The Essential David Allan Coe

David Allan Coe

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The Essential David Allan Coe Review

by Stephen Thomas Erlewine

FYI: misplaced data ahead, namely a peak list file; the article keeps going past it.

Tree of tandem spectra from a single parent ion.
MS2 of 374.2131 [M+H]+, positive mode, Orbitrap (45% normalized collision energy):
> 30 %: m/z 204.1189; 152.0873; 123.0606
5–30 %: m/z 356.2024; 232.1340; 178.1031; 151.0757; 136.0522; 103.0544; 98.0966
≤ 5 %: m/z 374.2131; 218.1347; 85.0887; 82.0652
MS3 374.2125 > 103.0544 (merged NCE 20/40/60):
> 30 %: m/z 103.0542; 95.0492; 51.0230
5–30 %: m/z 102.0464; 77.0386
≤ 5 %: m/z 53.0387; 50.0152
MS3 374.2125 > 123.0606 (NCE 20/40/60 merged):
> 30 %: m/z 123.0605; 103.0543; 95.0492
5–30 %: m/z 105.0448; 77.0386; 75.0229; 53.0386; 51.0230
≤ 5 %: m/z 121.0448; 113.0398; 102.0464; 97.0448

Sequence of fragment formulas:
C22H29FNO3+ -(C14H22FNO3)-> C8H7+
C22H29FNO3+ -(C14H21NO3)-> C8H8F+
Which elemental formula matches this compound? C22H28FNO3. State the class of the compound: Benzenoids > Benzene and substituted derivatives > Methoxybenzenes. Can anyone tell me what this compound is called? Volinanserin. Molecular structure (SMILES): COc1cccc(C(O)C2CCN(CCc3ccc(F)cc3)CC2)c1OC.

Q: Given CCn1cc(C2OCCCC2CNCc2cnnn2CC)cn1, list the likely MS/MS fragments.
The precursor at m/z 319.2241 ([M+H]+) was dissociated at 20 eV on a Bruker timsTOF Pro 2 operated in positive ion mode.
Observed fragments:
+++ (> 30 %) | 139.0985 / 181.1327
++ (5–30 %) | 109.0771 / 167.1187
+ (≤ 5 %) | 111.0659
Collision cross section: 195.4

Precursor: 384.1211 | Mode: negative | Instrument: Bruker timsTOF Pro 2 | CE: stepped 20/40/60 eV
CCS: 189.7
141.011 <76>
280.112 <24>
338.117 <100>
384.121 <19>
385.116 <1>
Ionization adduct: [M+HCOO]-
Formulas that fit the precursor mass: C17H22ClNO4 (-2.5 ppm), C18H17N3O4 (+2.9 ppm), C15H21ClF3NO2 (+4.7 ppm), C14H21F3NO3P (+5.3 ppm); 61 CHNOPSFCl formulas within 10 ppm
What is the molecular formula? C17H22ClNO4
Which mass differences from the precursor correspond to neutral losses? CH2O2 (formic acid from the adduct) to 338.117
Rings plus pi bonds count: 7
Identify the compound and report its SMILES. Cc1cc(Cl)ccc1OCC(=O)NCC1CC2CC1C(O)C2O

Epic/Legacy's 2004 The Essential David Allan Coe is the first non-budget line DAC compilation since 1985's double-album/single-CD For the Record: The First 10 Years, and while it shares some considerable overlap with that 20-track overview (11 of the 14 songs on Essential are on For the Record), it's a welcome addition to his catalog. One of the reasons is that it simply sounds better, thanks to a new round of remasterings, but a more important reason is that this compilation distills Coe's work to a lean, mean 14 songs, containing all of his big hits and signature songs, from the heartbreaking "Would You Lay with Me (In a Field of Stone)" through such rough, rowdy, funny outlaw anthems as "You Never Even Called Me by My Name," "Tennessee Whiskey," "If That Ain't Country," and "Take This Job and Shove It." The conciseness of this compilation may mean that it doesn't hint at all the odd detours in his career -- if you're looking for that, turn toward For the Record -- but it does provide an excellent introduction to this legendary renegade, and for those already acquainted with this longhaired redneck, it's simply one hell of a good time.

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